As of now, she is still fighting for her life, awaiting heart surgery.

Please pray for this little baby.

02 June 2011

Survival Statistics

When Vera was about 6 months old, I came across this piece of research findings on survival of Trisomy 18 cases in Japan.

The sentence in bold was what we hung on to:


"The prognosis of trisomy 18 is lethal, but recently some long-term survival cases have been recognized. We report here the mortality rate of trisomy 18 based on our hospital data and sporadically published reports in Japan. We collected the 7 previously published reports of mortality and 31 cases from our hospital data with trisomy 18. Our data pool comprised a total of 179 cases of trisomy 18 from 8 institutions. The mortality rates within 24 hours, 7, 28, 60, 180, and 365 days from birth were 14.84% (19/128), 31.01% (40/129), 56.25% (72/128), 64.08% (66/103), 82.17% (106/129), and 90.90% (140/154), respectively. Fourteen of the 154 patients (9.09%) survived for more than 1 year. The Kaplan-Meier survival curves from 78 patients of 5 institutes suggest that trisomy 18 children who have survived over 7 months after birth may have a high probability of long-term survival. We should recognize not only that about 50% of infants with trisomy 18 die within 1 month after birth, but also that about 10% of patients survive over 1 year in Japan. These findings comprise Asia's first clinical statistics concerning trisomy 18, in which the data were collected from multiple institutions. This evidence is valuable in order to perform genetic counseling concerning the natural history of trisomy 18 not only in Japan but also in other countries."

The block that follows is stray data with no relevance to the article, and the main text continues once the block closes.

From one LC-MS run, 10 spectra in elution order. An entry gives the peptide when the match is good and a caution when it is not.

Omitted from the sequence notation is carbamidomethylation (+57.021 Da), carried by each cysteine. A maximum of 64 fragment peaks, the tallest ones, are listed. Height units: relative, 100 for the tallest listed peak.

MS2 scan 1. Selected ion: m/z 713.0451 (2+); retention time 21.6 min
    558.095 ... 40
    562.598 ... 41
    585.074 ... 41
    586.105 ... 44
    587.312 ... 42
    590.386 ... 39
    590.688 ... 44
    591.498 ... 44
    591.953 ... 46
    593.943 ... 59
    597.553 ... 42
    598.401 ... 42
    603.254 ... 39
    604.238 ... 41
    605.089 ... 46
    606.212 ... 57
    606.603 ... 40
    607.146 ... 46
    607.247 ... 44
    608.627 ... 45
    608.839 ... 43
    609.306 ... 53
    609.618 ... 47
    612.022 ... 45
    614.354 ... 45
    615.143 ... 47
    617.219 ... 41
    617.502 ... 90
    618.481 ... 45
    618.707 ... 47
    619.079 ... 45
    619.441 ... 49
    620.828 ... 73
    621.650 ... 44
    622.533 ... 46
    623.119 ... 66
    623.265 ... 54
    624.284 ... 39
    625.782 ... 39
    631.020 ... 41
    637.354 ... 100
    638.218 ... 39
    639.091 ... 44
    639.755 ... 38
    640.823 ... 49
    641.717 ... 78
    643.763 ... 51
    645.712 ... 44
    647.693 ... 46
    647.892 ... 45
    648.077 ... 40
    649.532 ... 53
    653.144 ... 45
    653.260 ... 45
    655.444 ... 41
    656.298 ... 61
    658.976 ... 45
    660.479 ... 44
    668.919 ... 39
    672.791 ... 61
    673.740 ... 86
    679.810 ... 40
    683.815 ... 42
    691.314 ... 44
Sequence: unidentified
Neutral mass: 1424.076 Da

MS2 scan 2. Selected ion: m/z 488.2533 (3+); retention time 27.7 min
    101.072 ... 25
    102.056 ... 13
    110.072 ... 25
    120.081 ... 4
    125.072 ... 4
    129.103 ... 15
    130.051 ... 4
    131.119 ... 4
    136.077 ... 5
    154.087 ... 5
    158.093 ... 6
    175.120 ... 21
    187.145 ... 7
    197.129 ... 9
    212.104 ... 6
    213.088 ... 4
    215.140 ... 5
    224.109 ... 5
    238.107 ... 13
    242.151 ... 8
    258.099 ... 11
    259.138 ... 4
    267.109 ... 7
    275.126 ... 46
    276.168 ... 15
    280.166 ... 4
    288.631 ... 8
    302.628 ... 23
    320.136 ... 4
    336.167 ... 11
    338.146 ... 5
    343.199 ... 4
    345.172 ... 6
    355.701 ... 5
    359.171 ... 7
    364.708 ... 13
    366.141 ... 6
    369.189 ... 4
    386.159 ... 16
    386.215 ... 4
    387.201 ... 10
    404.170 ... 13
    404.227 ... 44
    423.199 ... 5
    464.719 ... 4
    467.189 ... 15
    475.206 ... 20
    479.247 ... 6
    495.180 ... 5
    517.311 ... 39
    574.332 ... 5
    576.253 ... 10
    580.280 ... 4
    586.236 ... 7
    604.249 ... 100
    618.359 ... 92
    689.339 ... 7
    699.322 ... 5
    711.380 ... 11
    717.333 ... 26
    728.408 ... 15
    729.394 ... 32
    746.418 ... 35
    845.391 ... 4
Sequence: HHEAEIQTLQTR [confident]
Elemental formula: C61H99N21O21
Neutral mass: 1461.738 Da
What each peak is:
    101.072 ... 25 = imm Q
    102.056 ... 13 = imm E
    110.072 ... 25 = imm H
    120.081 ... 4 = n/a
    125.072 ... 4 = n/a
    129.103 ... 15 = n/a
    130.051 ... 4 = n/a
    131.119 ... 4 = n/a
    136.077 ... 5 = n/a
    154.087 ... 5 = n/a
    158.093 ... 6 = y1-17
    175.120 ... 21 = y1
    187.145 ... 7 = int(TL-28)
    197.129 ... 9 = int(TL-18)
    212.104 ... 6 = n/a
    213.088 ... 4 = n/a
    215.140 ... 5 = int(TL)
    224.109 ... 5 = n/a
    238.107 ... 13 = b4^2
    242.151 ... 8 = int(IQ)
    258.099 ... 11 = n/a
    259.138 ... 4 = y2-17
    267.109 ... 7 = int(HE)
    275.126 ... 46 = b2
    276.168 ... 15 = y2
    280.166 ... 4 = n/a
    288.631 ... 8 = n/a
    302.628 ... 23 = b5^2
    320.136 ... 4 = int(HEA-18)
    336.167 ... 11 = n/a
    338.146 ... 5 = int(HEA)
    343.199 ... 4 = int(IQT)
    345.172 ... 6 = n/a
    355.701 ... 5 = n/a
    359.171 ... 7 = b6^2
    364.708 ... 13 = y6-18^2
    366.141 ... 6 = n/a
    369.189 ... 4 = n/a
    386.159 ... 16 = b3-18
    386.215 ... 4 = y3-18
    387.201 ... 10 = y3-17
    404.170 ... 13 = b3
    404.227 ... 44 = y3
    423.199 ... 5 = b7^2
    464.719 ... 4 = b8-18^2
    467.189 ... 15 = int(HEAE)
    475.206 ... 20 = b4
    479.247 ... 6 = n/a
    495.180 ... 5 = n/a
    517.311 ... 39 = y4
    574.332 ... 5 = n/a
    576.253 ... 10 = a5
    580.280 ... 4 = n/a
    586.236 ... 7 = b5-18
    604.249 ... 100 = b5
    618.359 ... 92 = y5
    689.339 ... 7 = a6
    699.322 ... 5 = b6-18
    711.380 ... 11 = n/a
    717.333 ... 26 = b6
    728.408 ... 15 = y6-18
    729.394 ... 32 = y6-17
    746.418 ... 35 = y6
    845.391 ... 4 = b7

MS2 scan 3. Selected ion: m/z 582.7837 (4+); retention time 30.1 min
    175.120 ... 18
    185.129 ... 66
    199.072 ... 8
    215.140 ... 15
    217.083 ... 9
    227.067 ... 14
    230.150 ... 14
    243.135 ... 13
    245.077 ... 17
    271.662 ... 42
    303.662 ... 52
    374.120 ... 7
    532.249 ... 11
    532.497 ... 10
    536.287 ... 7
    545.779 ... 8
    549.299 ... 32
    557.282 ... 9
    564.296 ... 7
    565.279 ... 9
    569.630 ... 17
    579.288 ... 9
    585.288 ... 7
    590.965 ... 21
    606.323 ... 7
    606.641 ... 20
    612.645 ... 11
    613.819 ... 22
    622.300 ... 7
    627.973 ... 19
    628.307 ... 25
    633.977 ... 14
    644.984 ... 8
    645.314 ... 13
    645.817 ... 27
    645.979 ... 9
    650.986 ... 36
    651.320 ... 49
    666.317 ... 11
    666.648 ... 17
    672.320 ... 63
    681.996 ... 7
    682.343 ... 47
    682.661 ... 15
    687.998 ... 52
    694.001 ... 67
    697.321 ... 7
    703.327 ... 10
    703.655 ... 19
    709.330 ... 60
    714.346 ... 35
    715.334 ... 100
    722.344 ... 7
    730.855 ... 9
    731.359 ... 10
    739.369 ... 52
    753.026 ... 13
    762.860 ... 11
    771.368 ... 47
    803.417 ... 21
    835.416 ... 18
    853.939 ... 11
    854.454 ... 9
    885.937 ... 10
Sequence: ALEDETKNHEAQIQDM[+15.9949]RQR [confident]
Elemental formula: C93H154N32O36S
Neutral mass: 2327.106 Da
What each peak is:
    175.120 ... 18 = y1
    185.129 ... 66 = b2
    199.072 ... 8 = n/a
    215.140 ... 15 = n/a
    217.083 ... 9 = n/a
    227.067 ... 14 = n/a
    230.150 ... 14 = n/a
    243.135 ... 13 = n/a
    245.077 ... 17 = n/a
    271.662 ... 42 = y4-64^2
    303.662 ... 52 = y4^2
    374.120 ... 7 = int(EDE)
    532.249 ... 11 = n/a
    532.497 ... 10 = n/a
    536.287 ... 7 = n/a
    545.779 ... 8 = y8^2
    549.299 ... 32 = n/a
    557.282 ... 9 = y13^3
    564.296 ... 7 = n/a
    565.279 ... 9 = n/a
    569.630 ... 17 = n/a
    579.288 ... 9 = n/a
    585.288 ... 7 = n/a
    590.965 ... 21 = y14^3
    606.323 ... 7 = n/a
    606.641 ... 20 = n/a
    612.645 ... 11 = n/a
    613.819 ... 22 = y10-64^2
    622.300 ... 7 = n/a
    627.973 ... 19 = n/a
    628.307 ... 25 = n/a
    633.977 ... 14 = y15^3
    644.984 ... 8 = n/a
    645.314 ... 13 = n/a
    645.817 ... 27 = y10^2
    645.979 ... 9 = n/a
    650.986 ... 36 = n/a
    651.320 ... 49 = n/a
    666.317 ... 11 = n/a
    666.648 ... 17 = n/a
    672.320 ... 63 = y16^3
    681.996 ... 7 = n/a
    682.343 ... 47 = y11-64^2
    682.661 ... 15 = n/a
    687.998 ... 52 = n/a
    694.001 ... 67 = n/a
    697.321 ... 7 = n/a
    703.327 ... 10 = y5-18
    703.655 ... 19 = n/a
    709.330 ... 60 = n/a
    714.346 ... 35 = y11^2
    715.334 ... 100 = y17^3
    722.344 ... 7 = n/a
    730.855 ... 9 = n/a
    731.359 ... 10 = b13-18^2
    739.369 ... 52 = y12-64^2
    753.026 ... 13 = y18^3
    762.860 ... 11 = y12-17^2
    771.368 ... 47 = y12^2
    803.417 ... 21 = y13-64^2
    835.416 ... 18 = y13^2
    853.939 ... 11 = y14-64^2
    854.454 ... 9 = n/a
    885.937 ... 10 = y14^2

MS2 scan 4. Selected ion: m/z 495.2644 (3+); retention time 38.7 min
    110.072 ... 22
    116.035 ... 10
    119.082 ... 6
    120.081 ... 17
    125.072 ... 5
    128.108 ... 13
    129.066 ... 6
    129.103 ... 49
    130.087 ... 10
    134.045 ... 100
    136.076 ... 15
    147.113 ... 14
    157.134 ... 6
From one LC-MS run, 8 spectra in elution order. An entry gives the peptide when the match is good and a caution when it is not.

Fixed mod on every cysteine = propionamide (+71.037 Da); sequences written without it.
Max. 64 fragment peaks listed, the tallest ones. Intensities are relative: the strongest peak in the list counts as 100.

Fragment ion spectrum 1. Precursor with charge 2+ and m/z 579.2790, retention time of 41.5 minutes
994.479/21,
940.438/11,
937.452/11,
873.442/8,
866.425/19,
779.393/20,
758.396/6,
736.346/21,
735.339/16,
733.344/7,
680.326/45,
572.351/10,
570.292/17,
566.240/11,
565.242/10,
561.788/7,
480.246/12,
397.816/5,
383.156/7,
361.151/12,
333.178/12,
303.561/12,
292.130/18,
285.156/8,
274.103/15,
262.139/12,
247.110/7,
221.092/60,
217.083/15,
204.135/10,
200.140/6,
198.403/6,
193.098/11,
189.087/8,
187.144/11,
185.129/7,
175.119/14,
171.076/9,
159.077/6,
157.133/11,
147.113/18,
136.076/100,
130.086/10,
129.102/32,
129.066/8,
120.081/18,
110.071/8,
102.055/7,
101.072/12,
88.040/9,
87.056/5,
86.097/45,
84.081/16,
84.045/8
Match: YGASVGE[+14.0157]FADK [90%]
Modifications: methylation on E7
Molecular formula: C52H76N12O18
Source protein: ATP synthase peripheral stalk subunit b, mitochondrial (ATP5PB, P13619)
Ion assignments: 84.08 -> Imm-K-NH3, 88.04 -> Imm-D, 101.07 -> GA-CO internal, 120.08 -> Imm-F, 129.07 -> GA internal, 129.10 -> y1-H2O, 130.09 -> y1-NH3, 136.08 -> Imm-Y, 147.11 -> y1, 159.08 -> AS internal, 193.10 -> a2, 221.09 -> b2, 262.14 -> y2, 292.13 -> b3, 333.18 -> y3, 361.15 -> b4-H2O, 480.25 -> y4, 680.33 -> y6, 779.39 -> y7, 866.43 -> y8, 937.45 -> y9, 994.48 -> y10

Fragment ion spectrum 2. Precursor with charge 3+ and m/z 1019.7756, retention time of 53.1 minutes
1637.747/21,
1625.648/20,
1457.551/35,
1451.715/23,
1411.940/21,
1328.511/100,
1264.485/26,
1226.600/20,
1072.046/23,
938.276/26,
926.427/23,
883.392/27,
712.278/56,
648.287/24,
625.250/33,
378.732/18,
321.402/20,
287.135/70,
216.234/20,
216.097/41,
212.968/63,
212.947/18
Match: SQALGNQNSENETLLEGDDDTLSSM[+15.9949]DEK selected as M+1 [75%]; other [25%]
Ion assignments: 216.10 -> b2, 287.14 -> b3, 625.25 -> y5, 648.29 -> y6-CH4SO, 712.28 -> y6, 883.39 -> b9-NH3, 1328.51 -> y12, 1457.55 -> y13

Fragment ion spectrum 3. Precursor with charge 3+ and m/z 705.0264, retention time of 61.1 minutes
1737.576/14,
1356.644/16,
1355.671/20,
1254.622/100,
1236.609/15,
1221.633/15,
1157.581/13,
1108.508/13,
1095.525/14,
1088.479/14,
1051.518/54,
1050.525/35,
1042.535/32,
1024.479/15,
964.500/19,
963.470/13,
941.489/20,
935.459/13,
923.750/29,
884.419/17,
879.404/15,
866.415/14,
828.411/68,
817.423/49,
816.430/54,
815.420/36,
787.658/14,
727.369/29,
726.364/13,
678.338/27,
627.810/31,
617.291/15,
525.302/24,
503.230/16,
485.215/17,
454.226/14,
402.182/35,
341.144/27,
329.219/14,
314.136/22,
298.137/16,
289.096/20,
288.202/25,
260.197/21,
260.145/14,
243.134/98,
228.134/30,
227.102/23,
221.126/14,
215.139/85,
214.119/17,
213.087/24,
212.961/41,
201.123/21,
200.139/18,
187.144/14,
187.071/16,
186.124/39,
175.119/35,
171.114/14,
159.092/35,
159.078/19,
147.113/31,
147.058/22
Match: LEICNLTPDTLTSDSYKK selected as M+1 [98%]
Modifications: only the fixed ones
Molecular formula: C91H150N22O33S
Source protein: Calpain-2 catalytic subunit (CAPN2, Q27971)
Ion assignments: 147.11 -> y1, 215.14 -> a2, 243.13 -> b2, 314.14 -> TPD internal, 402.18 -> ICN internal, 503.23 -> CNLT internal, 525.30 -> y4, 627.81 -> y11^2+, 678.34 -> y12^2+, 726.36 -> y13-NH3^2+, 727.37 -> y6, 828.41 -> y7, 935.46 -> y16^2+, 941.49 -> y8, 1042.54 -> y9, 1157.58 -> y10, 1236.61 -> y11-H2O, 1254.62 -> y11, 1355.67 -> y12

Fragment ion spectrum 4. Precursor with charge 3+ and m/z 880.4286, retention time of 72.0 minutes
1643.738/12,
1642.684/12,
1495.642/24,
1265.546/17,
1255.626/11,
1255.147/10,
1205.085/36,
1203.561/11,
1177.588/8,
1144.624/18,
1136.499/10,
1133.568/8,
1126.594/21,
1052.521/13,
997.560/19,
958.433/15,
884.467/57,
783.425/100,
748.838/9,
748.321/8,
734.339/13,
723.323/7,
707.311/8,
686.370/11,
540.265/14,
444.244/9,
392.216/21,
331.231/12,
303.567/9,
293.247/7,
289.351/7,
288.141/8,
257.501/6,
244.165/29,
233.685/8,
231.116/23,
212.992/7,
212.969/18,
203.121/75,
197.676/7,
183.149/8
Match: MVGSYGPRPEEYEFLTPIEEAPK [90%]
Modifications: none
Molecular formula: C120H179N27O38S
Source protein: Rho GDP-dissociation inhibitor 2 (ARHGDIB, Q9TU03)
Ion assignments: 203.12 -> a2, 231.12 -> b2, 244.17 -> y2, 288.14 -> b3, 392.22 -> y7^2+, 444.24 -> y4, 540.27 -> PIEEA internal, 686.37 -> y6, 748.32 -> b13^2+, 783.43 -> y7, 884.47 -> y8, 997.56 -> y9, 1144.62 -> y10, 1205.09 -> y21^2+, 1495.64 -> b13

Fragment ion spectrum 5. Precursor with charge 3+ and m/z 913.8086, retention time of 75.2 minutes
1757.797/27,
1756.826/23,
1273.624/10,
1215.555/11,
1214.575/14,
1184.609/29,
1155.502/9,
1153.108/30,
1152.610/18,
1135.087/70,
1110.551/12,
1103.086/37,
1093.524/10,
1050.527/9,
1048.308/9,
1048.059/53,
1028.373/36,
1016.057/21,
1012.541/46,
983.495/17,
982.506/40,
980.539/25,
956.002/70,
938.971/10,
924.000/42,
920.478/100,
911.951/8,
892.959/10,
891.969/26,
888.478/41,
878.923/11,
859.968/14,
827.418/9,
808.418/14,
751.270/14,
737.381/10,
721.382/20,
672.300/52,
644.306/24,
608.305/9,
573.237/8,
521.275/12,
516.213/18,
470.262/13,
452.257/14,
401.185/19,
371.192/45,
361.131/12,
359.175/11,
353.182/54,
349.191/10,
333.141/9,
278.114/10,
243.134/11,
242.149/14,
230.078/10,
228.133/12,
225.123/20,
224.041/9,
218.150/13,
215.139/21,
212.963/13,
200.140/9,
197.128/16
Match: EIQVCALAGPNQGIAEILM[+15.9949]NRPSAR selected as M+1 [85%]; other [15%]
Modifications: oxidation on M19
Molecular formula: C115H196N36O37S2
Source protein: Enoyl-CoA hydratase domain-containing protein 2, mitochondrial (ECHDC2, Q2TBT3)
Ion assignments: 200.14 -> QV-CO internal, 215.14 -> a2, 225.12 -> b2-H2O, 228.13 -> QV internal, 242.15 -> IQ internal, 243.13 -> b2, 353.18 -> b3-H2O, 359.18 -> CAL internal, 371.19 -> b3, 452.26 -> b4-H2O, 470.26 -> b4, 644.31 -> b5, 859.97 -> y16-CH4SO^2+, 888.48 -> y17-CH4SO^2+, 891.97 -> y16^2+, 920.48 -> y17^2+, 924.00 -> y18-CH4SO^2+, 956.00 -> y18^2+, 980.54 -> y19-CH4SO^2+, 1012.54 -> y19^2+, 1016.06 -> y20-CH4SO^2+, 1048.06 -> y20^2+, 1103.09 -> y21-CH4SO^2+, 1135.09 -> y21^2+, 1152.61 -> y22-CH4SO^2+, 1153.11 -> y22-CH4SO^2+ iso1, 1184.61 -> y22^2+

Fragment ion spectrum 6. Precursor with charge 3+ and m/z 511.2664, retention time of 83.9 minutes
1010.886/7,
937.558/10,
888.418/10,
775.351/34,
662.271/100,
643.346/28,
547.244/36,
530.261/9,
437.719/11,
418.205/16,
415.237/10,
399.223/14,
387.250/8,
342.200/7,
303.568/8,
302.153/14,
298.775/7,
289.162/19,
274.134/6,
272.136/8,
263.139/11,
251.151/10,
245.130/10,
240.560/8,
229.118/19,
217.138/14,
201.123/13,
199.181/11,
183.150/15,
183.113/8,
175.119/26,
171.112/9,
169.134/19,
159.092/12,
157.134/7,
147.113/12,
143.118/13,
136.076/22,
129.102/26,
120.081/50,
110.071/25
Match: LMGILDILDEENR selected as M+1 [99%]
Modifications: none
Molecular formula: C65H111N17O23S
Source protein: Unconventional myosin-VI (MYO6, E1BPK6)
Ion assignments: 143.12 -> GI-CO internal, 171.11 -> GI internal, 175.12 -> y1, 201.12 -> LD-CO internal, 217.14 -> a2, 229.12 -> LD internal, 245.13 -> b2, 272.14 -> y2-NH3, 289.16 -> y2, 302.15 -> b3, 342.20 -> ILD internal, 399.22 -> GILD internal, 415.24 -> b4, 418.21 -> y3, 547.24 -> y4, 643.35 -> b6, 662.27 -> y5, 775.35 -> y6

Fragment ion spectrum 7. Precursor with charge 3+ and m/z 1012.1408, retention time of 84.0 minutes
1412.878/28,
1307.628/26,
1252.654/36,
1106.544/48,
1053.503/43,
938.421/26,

Crew Cut

Vera perspires a lot when she sleeps. This is because she takes more effort to breathe.